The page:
3 Reasons For Delayed Egg-Laying

Many factors determine when a pullet will begin laying eggs. Here are a few things that can affect how early or late a flock begins.

by Rachel Hurd Anger
PHOTO: Rachel Hurd Anger

This week I’m answer a question that comes from one of our readers, Angela. She asks:

“My chickens are 27 weeks old, and they’re still not laying eggs. They are layers, and I don’t know what to do. Help please!”

Angela, generally, a young hen younger than 1 year (known as a pullet) begins laying eggs around 20 weeks of age. I’m guessing your flock hatched around the first week of May. Your flock and all its variables—breeds, location, environment, diet, living arrangements—all play a part in determining when pullets will reach sexual maturity and start ovulating. I do know for sure, though, that they will lay. It’s a bodily function you couldn’t stop if you tried. Soon, you’ll have so many eggs that you’ll be looking for new ways to use them.

Let’s talk about three things that can affect how early or late a flock begins to lay eggs.

1. Hatch Date

In the northernmost regions of the U.S., the month of May can be a bit late to get a flock going. The further north you are, the shorter your days will be through fall and winter, and this affects production. As your pullets get closer to maturity, the days keep getting shorter, so while they’re gearing up for production, their environment is going dormant.

Today in Louisville, Ky., for example, the sunrise is at 7:15 a.m., and sunset is at 5:38 p.m. With just 10 hours and 23 minutes of sunlight today, my old hens are nearly done with production for the year. My pullets will be 20 weeks old on Dec. 15, but I don’t expect them to start laying until well after the new year begins. Once they do start, their production will probably be slow but steady as the days get a little longer. Once spring arrives, I’ll start seeing the abundance I’m used to getting from my flock.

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The natural rhythm of the seasons is the only caveat to starting a flock that hatches later in spring.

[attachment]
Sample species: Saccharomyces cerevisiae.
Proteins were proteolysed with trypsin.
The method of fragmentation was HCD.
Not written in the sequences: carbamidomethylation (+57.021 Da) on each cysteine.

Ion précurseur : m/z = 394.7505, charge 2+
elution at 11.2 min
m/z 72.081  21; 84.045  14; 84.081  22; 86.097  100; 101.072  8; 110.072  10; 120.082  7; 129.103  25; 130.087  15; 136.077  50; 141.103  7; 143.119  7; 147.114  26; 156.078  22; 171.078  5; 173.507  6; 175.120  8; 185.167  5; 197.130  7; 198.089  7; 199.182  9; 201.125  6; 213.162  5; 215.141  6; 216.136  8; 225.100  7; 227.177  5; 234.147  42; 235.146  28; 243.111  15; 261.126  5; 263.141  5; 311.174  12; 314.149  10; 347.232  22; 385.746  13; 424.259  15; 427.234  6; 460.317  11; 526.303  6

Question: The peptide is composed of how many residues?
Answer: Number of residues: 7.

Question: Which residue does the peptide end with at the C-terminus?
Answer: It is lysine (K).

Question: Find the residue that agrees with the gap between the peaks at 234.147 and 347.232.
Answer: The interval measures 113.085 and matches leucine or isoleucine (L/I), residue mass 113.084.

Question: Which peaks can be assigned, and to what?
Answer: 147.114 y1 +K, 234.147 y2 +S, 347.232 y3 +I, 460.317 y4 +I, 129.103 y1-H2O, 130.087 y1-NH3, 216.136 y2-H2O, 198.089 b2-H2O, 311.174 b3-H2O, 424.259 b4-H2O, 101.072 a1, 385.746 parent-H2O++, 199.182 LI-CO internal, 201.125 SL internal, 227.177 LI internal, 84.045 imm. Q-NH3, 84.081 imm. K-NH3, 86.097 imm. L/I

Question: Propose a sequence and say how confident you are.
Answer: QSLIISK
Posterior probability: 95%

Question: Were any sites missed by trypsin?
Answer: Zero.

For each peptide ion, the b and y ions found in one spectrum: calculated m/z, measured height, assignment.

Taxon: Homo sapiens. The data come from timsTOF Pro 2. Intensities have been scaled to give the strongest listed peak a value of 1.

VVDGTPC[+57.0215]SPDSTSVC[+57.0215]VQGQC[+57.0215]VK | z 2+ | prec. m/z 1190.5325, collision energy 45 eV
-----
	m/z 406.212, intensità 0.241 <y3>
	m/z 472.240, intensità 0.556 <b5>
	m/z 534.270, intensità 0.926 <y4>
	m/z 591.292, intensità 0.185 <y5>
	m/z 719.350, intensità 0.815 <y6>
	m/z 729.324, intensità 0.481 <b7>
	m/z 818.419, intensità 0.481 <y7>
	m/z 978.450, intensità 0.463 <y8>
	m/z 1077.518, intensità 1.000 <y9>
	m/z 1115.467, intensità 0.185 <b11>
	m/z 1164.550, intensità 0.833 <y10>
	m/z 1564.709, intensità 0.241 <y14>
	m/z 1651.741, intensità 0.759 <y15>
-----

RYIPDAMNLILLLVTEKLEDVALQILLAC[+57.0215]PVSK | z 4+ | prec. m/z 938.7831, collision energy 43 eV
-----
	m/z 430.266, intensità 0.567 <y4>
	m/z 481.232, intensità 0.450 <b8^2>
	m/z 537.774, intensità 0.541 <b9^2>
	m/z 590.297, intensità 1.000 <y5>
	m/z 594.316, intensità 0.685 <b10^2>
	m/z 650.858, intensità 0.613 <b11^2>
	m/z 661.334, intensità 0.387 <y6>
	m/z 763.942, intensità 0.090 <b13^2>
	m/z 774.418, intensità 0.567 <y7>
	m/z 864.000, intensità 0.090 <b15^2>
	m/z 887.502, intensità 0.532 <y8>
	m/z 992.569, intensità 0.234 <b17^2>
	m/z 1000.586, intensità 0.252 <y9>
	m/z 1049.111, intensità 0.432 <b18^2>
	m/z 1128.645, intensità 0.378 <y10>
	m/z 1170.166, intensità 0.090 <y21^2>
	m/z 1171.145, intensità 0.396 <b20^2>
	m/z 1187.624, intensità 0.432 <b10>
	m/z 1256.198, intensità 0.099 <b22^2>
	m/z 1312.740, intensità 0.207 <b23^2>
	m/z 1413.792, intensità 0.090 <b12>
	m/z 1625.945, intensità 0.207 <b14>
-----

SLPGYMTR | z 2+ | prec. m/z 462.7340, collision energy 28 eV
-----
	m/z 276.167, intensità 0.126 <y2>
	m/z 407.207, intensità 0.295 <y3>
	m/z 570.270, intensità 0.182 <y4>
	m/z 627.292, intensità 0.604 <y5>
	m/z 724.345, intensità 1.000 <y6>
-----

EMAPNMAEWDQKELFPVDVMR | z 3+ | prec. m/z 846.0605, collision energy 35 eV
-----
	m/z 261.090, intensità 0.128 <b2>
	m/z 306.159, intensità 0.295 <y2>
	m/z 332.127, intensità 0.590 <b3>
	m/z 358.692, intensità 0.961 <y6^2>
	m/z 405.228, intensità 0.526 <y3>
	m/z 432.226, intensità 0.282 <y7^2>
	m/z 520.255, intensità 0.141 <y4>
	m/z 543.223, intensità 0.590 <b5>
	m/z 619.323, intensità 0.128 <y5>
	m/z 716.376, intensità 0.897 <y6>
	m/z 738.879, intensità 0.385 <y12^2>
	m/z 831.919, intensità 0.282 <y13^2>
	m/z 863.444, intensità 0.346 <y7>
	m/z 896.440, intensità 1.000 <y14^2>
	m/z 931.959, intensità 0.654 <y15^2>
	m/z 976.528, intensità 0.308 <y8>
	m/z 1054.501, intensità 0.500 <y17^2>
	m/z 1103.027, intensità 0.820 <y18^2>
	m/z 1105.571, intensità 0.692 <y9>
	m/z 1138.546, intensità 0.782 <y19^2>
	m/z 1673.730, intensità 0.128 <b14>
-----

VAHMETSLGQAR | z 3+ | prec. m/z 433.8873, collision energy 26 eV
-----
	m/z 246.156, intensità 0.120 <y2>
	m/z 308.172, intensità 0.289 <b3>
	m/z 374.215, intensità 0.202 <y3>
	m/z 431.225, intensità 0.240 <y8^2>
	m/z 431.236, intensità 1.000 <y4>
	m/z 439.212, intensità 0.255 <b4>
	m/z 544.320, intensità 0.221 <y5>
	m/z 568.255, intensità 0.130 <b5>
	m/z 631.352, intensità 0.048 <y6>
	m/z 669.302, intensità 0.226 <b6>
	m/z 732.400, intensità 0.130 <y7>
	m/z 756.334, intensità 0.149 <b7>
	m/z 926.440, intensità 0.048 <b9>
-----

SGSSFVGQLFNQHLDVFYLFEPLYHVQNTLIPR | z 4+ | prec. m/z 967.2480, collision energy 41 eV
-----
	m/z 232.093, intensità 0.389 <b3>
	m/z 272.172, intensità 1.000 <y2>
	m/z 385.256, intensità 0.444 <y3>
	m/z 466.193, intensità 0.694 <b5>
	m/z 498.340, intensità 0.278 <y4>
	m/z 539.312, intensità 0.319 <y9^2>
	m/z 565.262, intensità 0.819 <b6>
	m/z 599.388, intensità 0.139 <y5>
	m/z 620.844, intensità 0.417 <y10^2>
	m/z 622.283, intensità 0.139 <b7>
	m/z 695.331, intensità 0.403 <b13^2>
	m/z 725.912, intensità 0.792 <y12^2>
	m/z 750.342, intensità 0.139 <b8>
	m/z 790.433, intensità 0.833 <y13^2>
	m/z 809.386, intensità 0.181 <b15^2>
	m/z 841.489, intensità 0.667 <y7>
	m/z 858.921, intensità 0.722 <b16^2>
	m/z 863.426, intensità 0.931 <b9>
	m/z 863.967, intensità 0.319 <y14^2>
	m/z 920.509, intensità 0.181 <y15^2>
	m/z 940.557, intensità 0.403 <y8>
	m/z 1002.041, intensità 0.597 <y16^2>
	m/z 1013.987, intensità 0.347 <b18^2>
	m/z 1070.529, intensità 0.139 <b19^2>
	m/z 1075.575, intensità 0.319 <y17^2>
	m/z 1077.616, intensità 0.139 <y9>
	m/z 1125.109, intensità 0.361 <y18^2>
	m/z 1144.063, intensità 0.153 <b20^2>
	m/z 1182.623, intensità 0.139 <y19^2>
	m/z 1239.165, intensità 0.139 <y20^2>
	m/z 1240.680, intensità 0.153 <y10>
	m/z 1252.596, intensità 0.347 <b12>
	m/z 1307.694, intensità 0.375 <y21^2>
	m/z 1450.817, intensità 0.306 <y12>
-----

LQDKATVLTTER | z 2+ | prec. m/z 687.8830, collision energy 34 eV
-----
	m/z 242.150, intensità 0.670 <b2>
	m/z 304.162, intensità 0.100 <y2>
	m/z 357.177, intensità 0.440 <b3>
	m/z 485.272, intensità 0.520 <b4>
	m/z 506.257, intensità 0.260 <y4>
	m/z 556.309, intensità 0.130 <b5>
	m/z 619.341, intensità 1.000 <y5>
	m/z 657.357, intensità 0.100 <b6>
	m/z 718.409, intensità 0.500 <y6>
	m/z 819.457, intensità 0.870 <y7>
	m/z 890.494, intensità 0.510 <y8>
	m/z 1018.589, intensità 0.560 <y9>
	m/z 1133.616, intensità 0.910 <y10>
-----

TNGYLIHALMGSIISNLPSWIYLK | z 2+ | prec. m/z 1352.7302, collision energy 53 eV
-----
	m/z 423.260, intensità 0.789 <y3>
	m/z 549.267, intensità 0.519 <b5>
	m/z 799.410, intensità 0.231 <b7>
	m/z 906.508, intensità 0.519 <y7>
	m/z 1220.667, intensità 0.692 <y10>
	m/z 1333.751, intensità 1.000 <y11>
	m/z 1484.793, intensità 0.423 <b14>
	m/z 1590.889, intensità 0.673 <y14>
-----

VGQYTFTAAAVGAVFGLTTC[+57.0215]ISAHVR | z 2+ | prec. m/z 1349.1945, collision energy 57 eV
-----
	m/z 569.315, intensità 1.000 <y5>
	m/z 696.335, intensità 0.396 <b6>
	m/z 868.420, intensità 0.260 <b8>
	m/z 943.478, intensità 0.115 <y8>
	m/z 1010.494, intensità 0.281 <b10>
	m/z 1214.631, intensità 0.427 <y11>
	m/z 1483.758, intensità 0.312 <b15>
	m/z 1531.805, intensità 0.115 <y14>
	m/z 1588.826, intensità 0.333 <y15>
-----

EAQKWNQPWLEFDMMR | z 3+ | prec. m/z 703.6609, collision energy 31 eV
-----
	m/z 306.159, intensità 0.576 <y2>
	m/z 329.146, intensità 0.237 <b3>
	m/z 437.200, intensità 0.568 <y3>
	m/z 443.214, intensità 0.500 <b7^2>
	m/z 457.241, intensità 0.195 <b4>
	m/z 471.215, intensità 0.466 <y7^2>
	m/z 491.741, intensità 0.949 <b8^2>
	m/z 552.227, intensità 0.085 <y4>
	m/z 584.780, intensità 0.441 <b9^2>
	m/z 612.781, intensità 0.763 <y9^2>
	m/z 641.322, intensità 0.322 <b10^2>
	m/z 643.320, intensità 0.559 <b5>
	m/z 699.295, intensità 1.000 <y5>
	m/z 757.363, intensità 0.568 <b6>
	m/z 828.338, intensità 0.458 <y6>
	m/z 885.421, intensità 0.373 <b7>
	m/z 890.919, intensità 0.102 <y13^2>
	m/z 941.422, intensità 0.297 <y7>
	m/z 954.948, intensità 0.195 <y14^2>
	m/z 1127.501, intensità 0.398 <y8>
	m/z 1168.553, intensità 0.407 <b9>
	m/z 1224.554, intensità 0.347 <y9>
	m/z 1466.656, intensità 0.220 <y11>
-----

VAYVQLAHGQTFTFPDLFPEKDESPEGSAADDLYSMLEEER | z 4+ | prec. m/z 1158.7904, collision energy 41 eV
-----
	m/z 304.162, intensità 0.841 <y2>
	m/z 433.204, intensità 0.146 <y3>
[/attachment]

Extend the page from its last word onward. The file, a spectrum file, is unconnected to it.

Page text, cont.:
2. Diet

Are you still feeding chick starter? If not, switch back until you see some eggs in the nest box, then offer layer feed. If you’re worried about leftovers, mix starter and layer together after they’re laying until you run out of starter. Pullets need the protein formulation in the starter feed for proper development.

Are you offering grit? The quality of the flock’s diet also depends on its ability to “chew” the feed. Grit acts like teeth inside the crop, so the better they can grind up their food, the more nutrition they can absorb, just like humans do when we chew our food more thoroughly.

3. Winter Break

Because we’re only about six weeks away from the shortest day of the year, many of our hens are about to take a winter break. The youngest hens and pullets that will continue laying through the winter will slow down their production, and older hens, like mine, may stop all together.

Why? Producing body heat to stay warm takes a lot of energy. In order to adapt to colder weather, chickens naturally divert energy to survival. Also, hens lay eggs (ovulate) for reproduction, not with the goal to feed us. Layers ovulating naturally produce one or two clutches of eggs per year, usually in spring and fall, to make babies. Human eaters call natural production “unreliable.” Because we want an egg every day, we’ve bred hens to ovulate at an unnatural rate.

I allow my hens to find their natural rhythm because over-ovulating can lead to health problems, like ovarian cancer, which is prevalent in elderly prolific layers. However, to resolve the effect of short days, you can supplement your flock with light inside the coop. That could be the trick to get your pullets going.

Thanks for your question, Angela. I hope this helps. Please let me know when your flock starts laying.

Let me know what other chicken-keeping questions I can help answer on “Chicken Quarters”—remember we’re all in this together!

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